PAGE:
Unfortunately, concern about cybersecurity has become commonplace. Electronic safety is rightfully on everyone’s minds.
Almost two-thirds of consumers worry about the data security practices of companies to which they provide personal and financial information.
Think about it. If your clients and prospects worry about shopping at major retailers, how do you think some may feel about giving their hard-earned dollars to a financial professional, who manages millions, if not billions, of dollars every day? While they may not be telling you, it is likely they worry your firm could be considered a prime target for cyber hacking, whether you work for a large firm or are a sole proprietor.
Who Initiates the Conversation?
So how do you handle the topic with your clients and prospects? Who initiates this important conversation? Do you wait for them to bring the topic up or do you address the topic of electronic safety head on? The latter is likely your best approach. This conversation should be just as important as other conversations you have with your clients, as well as prospects.
Research from the Financial Planning Association’s Research and Practice Institute shows that even though 80 percent of advisors say cybersecurity is a high priority for them, only 29 percent agree they are fully prepared to manage and mitigate the risks associated with cybersecurity.
Do you feel prepared and as though you fully understand the issues, as well as the risks, that are associated with cybersecurity?
While there are certainly regulatory fines for a lack of cybersecurity policies and procedures, any kind of cyber breach can be detrimental to your firm, the trust of your clients and prospects, not to mention extremely expensive.
As an advisor, you may have “errors and omissions” insurance to cover different forms of liability. Most of these policies, however, do not cover any form of cyber breaches.
As a result, more and more advisors are opting to purchase a cybersecurity rider on their errors and omissions policy to help cover items such as regulatory fines, lawsuits, credit monitoring and other expenses associated with a cybersecurity attack.
Clients and prospects entrust you with a lot of personal and financial information, not to mention their hard earned money. It’s extremely important to be strong protectors of their private information and their assets. Considering adding cybersecurity to your policy is a sound investment for both your clients and your practice.
Large and Small Firms are Both at Risk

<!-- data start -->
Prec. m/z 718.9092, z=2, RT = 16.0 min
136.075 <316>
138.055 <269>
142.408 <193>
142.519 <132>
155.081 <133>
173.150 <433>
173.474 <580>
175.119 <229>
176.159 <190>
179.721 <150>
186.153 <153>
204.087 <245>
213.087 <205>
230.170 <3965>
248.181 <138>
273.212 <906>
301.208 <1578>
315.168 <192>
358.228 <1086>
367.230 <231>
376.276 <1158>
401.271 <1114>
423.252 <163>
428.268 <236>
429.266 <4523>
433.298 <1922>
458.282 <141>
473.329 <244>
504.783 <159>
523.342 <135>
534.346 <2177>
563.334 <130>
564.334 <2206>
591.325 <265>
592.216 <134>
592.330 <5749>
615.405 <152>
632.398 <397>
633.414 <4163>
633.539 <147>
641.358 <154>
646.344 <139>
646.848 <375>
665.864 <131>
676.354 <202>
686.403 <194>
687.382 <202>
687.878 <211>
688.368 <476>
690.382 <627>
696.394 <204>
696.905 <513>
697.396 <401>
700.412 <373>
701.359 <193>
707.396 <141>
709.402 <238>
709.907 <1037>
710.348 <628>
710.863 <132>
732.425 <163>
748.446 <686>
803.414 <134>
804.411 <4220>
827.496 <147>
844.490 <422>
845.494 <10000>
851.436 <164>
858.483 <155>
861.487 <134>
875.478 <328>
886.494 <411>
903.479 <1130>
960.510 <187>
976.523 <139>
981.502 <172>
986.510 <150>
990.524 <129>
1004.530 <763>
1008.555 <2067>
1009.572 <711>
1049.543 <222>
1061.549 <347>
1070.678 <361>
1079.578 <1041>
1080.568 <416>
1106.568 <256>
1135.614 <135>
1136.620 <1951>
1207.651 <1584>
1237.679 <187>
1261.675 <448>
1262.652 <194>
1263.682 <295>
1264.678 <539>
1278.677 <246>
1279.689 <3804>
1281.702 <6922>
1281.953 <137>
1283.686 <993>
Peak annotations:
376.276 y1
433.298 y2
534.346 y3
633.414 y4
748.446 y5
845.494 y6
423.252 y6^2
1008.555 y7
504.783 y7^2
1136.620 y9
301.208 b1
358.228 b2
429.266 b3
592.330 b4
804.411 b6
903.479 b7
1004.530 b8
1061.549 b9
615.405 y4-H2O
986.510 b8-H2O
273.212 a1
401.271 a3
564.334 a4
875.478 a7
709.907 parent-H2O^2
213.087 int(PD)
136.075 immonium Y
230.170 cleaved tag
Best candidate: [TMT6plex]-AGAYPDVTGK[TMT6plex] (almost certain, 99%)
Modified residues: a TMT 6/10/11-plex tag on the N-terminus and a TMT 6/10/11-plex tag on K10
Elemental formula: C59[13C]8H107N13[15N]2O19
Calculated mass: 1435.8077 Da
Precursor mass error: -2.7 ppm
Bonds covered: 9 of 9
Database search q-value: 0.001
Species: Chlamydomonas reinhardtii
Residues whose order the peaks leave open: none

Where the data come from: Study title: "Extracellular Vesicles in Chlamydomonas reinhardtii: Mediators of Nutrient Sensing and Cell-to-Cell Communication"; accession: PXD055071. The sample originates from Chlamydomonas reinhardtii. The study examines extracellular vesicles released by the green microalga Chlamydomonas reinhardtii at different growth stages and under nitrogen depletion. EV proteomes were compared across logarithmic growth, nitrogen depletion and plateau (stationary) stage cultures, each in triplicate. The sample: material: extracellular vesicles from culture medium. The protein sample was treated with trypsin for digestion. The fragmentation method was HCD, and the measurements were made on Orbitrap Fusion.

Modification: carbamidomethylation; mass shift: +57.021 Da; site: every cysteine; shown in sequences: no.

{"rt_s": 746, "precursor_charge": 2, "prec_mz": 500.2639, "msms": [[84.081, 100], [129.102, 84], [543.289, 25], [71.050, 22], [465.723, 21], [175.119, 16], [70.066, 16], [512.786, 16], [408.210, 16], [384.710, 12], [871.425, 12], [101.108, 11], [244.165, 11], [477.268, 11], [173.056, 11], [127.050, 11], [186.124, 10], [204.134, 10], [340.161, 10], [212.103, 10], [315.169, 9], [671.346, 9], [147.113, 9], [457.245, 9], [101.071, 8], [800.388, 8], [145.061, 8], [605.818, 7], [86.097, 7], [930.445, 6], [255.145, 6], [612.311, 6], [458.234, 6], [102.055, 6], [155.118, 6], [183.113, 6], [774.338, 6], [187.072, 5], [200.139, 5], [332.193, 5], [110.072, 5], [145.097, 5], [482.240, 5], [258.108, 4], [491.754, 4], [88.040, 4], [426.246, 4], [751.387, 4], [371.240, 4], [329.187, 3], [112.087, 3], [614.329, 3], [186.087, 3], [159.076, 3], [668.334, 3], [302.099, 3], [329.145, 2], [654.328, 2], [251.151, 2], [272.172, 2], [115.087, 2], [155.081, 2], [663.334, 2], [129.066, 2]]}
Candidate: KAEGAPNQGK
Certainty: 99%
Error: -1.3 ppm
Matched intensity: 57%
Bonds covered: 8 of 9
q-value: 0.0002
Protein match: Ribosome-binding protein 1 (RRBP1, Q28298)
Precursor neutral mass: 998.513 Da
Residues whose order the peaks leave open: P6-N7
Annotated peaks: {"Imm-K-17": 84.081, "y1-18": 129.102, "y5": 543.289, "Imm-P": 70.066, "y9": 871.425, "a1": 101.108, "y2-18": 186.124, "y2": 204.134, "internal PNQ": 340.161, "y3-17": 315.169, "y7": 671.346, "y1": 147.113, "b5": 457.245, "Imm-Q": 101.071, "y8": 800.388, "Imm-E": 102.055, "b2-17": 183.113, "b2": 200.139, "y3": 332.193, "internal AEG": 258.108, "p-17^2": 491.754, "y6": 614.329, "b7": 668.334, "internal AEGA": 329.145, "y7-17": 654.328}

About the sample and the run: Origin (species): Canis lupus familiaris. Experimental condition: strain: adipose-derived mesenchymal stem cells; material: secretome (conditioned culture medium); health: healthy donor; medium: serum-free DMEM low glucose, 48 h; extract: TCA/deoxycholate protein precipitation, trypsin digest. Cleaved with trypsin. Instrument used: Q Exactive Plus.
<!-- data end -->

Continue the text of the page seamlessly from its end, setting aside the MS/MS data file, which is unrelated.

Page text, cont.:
Although you may work for a large firm that invests heavily in data security, larger firms also have more clients and, therefore, more assets. This can possibly increase the chance of a cyber attack.
On the other hand, smaller firms and sole proprietors may not have a dedicated team or person focused on data security. For this reason, a smaller firm may want to hire a network security firm that protects the office system around the clock with a strong firewall so they are not exposed either.
You should not only follow your broker-dealer’s requirements when it comes to cybersecurity process and procedures, but also review the SEC’s requirements from the Cybersecurity Examination Initiative and FINRA’s Cybersecurity Checklist to be sure you and your team members are meeting the necessary guidelines.
Additional Ways to Protect Your Clients and Practice
Keep in mind that even a simple email between you and your client or prospect can be vulnerable to a cyber attack. Since your email and your clients’ email accounts could potentially be hacked, if and when possible, minimize email.
Consider sending encrypted emails that contain any private or sensitive client information. While it does add an additional step for clients to open the email or attachments, the added layer of protection will likely be greatly appreciated.
Be aware of any out of the ordinary activities like multiple login failures. You should confirm all trade transactions verbally on the phone and always contact clients to check any suspicious activity. In addition, don’t ever use public Wi-Fi to conduct business.
If you do become victim to a cyber attack, be sure you contact both FINRA and your broker-dealer immediately.
When you do initiate the conversation with your clients about cybersecurity, explain to them the policies and procedures your firm, as well as the regulatory agencies, have in place.
Describe how you will protect their private information, where their sensitive data is stored, and who has access to their account information. You should also assure them that there are procedures in place so they will be quickly informed if there is any kind of breach. Be sure to answer any other questions they have for you to provide them with peace of mind.
The Bottom Line
With the heightened number of cyber attacks occurring so frequently, cyber threats are definitely an increased risk to an advisor’s business.
Even with the regulatory agencies continuing to focus on security threats, as cyber criminals get more creative, it is difficult for them to anticipate what threats lay ahead in the future.
In the meantime, your clients may become more concerned. Doing all you can to protect your clients from these potential threats should be of utmost importance. If you haven’t had this crucial discussion with your clients yet, there’s no time like the present.